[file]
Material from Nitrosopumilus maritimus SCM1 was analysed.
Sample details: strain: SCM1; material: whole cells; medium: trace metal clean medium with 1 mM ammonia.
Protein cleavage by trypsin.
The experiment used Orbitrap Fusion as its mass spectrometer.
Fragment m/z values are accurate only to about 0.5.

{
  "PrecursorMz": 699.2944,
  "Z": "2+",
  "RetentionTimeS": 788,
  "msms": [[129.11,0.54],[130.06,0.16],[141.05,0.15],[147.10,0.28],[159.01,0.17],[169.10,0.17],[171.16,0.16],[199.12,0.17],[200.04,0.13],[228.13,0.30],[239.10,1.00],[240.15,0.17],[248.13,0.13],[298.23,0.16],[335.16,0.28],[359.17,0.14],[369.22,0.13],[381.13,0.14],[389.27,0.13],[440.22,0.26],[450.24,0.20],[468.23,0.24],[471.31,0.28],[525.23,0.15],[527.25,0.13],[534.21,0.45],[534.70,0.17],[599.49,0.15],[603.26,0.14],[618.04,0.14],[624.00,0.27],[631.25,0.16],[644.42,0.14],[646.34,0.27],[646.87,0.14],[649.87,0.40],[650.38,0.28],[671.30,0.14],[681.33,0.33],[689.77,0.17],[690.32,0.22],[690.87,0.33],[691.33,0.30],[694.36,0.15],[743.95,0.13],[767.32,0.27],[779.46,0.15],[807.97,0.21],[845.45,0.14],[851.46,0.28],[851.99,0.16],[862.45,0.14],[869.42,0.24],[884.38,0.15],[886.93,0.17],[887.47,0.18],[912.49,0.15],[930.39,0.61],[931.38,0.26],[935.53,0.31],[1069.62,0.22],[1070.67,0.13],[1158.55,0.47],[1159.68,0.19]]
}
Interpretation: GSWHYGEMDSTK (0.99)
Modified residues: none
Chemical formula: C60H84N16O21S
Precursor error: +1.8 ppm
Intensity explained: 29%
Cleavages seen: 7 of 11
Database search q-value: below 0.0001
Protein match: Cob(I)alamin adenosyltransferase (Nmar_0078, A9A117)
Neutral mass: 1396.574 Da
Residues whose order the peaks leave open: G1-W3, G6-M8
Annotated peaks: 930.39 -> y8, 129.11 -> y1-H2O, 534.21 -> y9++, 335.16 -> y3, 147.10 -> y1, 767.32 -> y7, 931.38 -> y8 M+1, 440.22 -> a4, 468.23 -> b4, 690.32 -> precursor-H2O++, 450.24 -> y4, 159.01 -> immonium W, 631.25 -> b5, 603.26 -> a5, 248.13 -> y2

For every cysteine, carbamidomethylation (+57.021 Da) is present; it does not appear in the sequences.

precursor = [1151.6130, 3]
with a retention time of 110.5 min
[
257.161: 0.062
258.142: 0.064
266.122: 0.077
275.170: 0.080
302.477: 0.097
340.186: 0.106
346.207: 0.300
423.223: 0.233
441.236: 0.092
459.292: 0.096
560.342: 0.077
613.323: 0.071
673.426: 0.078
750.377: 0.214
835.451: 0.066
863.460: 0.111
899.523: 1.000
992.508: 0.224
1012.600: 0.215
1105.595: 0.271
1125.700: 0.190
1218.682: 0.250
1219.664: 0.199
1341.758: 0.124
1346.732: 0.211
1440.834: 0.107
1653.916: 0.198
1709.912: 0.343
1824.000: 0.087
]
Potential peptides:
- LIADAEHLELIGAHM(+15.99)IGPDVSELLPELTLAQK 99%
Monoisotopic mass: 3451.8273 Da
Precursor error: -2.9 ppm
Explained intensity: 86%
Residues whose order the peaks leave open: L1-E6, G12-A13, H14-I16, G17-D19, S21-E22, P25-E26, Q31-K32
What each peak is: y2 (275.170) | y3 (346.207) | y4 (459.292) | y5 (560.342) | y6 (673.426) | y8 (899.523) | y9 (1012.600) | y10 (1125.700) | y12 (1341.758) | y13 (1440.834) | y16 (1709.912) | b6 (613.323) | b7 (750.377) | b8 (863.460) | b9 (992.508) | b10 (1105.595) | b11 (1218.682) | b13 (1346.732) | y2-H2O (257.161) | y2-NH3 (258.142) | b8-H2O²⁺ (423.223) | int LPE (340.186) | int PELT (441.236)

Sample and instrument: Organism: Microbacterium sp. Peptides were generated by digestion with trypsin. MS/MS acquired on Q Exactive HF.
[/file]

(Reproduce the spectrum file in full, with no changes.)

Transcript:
Material from Nitrosopumilus maritimus SCM1 was analysed.
Sample details: strain: SCM1; material: whole cells; medium: trace metal clean medium with 1 mM ammonia.
Protein cleavage by trypsin.
The experiment used Orbitrap Fusion as its mass spectrometer.
Fragment m/z values are accurate only to about 0.5.

{
  "PrecursorMz": 699.2944,
  "Z": "2+",
  "RetentionTimeS": 788,
  "msms": [[129.11,0.54],[130.06,0.16],[141.05,0.15],[147.10,0.28],[159.01,0.17],[169.10,0.17],[171.16,0.16],[199.12,0.17],[200.04,0.13],[228.13,0.30],[239.10,1.00],[240.15,0.17],[248.13,0.13],[298.23,0.16],[335.16,0.28],[359.17,0.14],[369.22,0.13],[381.13,0.14],[389.27,0.13],[440.22,0.26],[450.24,0.20],[468.23,0.24],[471.31,0.28],[525.23,0.15],[527.25,0.13],[534.21,0.45],[534.70,0.17],[599.49,0.15],[603.26,0.14],[618.04,0.14],[624.00,0.27],[631.25,0.16],[644.42,0.14],[646.34,0.27],[646.87,0.14],[649.87,0.40],[650.38,0.28],[671.30,0.14],[681.33,0.33],[689.77,0.17],[690.32,0.22],[690.87,0.33],[691.33,0.30],[694.36,0.15],[743.95,0.13],[767.32,0.27],[779.46,0.15],[807.97,0.21],[845.45,0.14],[851.46,0.28],[851.99,0.16],[862.45,0.14],[869.42,0.24],[884.38,0.15],[886.93,0.17],[887.47,0.18],[912.49,0.15],[930.39,0.61],[931.38,0.26],[935.53,0.31],[1069.62,0.22],[1070.67,0.13],[1158.55,0.47],[1159.68,0.19]]
}
Interpretation: GSWHYGEMDSTK (0.99)
Modified residues: none
Chemical formula: C60H84N16O21S
Precursor error: +1.8 ppm
Intensity explained: 29%
Cleavages seen: 7 of 11
Database search q-value: below 0.0001
Protein match: Cob(I)alamin adenosyltransferase (Nmar_0078, A9A117)
Neutral mass: 1396.574 Da
Residues whose order the peaks leave open: G1-W3, G6-M8
Annotated peaks: 930.39 -> y8, 129.11 -> y1-H2O, 534.21 -> y9++, 335.16 -> y3, 147.10 -> y1, 767.32 -> y7, 931.38 -> y8 M+1, 440.22 -> a4, 468.23 -> b4, 690.32 -> precursor-H2O++, 450.24 -> y4, 159.01 -> immonium W, 631.25 -> b5, 603.26 -> a5, 248.13 -> y2

For every cysteine, carbamidomethylation (+57.021 Da) is present; it does not appear in the sequences.

precursor = [1151.6130, 3]
with a retention time of 110.5 min
[
257.161: 0.062
258.142: 0.064
266.122: 0.077
275.170: 0.080
302.477: 0.097
340.186: 0.106
346.207: 0.300
423.223: 0.233
441.236: 0.092
459.292: 0.096
560.342: 0.077
613.323: 0.071
673.426: 0.078
750.377: 0.214
835.451: 0.066
863.460: 0.111
899.523: 1.000
992.508: 0.224
1012.600: 0.215
1105.595: 0.271
1125.700: 0.190
1218.682: 0.250
1219.664: 0.199
1341.758: 0.124
1346.732: 0.211
1440.834: 0.107
1653.916: 0.198
1709.912: 0.343
1824.000: 0.087
]
Potential peptides:
- LIADAEHLELIGAHM(+15.99)IGPDVSELLPELTLAQK 99%
Monoisotopic mass: 3451.8273 Da
Precursor error: -2.9 ppm
Explained intensity: 86%
Residues whose order the peaks leave open: L1-E6, G12-A13, H14-I16, G17-D19, S21-E22, P25-E26, Q31-K32
What each peak is: y2 (275.170) | y3 (346.207) | y4 (459.292) | y5 (560.342) | y6 (673.426) | y8 (899.523) | y9 (1012.600) | y10 (1125.700) | y12 (1341.758) | y13 (1440.834) | y16 (1709.912) | b6 (613.323) | b7 (750.377) | b8 (863.460) | b9 (992.508) | b10 (1105.595) | b11 (1218.682) | b13 (1346.732) | y2-H2O (257.161) | y2-NH3 (258.142) | b8-H2O²⁺ (423.223) | int LPE (340.186) | int PELT (441.236)

Sample and instrument: Organism: Microbacterium sp. Peptides were generated by digestion with trypsin. MS/MS acquired on Q Exactive HF.